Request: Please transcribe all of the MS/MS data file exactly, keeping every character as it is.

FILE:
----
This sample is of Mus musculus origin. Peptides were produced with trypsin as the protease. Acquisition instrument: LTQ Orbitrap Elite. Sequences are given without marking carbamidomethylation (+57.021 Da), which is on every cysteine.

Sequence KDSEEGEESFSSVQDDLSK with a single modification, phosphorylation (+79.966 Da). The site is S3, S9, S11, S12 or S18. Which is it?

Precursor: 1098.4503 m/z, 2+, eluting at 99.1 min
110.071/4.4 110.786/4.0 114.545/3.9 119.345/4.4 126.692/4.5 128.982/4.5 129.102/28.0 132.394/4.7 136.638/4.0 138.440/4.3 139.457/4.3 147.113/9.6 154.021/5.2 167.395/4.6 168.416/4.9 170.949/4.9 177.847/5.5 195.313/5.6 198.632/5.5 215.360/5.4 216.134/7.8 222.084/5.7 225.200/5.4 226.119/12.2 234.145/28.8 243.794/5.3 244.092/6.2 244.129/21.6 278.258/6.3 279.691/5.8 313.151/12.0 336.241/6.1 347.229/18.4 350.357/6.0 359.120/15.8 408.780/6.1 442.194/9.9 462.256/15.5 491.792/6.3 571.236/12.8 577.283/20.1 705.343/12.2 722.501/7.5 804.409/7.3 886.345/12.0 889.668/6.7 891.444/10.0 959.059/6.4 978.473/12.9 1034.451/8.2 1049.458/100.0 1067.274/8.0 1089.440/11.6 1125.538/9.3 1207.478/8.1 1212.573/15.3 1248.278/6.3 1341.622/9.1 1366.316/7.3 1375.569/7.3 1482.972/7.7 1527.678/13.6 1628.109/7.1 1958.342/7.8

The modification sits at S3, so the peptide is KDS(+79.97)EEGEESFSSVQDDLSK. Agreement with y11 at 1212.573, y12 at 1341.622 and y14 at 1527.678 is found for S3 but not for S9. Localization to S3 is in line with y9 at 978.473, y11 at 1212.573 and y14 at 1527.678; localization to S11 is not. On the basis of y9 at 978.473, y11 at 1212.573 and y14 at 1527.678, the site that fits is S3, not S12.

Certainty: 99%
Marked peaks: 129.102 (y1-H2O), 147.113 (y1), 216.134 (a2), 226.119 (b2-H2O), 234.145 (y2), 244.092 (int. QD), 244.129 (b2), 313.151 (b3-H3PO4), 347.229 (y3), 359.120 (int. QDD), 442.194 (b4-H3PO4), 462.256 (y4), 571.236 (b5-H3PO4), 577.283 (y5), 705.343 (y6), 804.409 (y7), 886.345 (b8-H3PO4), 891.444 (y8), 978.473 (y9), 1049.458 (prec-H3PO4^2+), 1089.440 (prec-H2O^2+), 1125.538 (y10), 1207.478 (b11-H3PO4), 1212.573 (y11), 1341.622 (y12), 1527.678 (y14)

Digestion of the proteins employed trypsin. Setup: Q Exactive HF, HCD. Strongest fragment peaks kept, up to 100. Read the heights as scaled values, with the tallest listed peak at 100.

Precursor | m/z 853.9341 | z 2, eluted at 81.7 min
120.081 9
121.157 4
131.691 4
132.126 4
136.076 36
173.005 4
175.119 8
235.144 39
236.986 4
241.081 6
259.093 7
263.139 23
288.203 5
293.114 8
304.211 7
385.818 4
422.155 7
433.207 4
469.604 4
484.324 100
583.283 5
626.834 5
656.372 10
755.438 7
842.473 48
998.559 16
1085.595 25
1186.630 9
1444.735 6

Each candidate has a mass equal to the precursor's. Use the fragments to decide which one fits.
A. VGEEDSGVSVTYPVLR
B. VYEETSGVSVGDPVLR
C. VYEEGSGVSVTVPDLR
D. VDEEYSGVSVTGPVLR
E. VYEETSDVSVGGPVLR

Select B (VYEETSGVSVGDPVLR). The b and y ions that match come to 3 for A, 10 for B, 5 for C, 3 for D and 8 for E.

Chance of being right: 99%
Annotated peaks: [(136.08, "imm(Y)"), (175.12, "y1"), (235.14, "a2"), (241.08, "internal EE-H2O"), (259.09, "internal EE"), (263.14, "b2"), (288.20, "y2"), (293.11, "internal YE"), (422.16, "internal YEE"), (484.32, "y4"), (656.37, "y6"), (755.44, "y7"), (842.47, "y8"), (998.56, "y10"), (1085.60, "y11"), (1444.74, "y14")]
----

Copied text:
This sample is of Mus musculus origin. Peptides were produced with trypsin as the protease. Acquisition instrument: LTQ Orbitrap Elite. Sequences are given without marking carbamidomethylation (+57.021 Da), which is on every cysteine.

Sequence KDSEEGEESFSSVQDDLSK with a single modification, phosphorylation (+79.966 Da). The site is S3, S9, S11, S12 or S18. Which is it?

Precursor: 1098.4503 m/z, 2+, eluting at 99.1 min
110.071/4.4 110.786/4.0 114.545/3.9 119.345/4.4 126.692/4.5 128.982/4.5 129.102/28.0 132.394/4.7 136.638/4.0 138.440/4.3 139.457/4.3 147.113/9.6 154.021/5.2 167.395/4.6 168.416/4.9 170.949/4.9 177.847/5.5 195.313/5.6 198.632/5.5 215.360/5.4 216.134/7.8 222.084/5.7 225.200/5.4 226.119/12.2 234.145/28.8 243.794/5.3 244.092/6.2 244.129/21.6 278.258/6.3 279.691/5.8 313.151/12.0 336.241/6.1 347.229/18.4 350.357/6.0 359.120/15.8 408.780/6.1 442.194/9.9 462.256/15.5 491.792/6.3 571.236/12.8 577.283/20.1 705.343/12.2 722.501/7.5 804.409/7.3 886.345/12.0 889.668/6.7 891.444/10.0 959.059/6.4 978.473/12.9 1034.451/8.2 1049.458/100.0 1067.274/8.0 1089.440/11.6 1125.538/9.3 1207.478/8.1 1212.573/15.3 1248.278/6.3 1341.622/9.1 1366.316/7.3 1375.569/7.3 1482.972/7.7 1527.678/13.6 1628.109/7.1 1958.342/7.8

The modification sits at S3, so the peptide is KDS(+79.97)EEGEESFSSVQDDLSK. Agreement with y11 at 1212.573, y12 at 1341.622 and y14 at 1527.678 is found for S3 but not for S9. Localization to S3 is in line with y9 at 978.473, y11 at 1212.573 and y14 at 1527.678; localization to S11 is not. On the basis of y9 at 978.473, y11 at 1212.573 and y14 at 1527.678, the site that fits is S3, not S12.

Certainty: 99%
Marked peaks: 129.102 (y1-H2O), 147.113 (y1), 216.134 (a2), 226.119 (b2-H2O), 234.145 (y2), 244.092 (int. QD), 244.129 (b2), 313.151 (b3-H3PO4), 347.229 (y3), 359.120 (int. QDD), 442.194 (b4-H3PO4), 462.256 (y4), 571.236 (b5-H3PO4), 577.283 (y5), 705.343 (y6), 804.409 (y7), 886.345 (b8-H3PO4), 891.444 (y8), 978.473 (y9), 1049.458 (prec-H3PO4^2+), 1089.440 (prec-H2O^2+), 1125.538 (y10), 1207.478 (b11-H3PO4), 1212.573 (y11), 1341.622 (y12), 1527.678 (y14)

Digestion of the proteins employed trypsin. Setup: Q Exactive HF, HCD. Strongest fragment peaks kept, up to 100. Read the heights as scaled values, with the tallest listed peak at 100.

Precursor | m/z 853.9341 | z 2, eluted at 81.7 min
120.081 9
121.157 4
131.691 4
132.126 4
136.076 36
173.005 4
175.119 8
235.144 39
236.986 4
241.081 6
259.093 7
263.139 23
288.203 5
293.114 8
304.211 7
385.818 4
422.155 7
433.207 4
469.604 4
484.324 100
583.283 5
626.834 5
656.372 10
755.438 7
842.473 48
998.559 16
1085.595 25
1186.630 9
1444.735 6

Each candidate has a mass equal to the precursor's. Use the fragments to decide which one fits.
A. VGEEDSGVSVTYPVLR
B. VYEETSGVSVGDPVLR
C. VYEEGSGVSVTVPDLR
D. VDEEYSGVSVTGPVLR
E. VYEETSDVSVGGPVLR

Select B (VYEETSGVSVGDPVLR). The b and y ions that match come to 3 for A, 10 for B, 5 for C, 3 for D and 8 for E.

Chance of being right: 99%
Annotated peaks: [(136.08, "imm(Y)"), (175.12, "y1"), (235.14, "a2"), (241.08, "internal EE-H2O"), (259.09, "internal EE"), (263.14, "b2"), (288.20, "y2"), (293.11, "internal YE"), (422.16, "internal YEE"), (484.32, "y4"), (656.37, "y6"), (755.44, "y7"), (842.47, "y8"), (998.56, "y10"), (1085.60, "y11"), (1444.74, "y14")]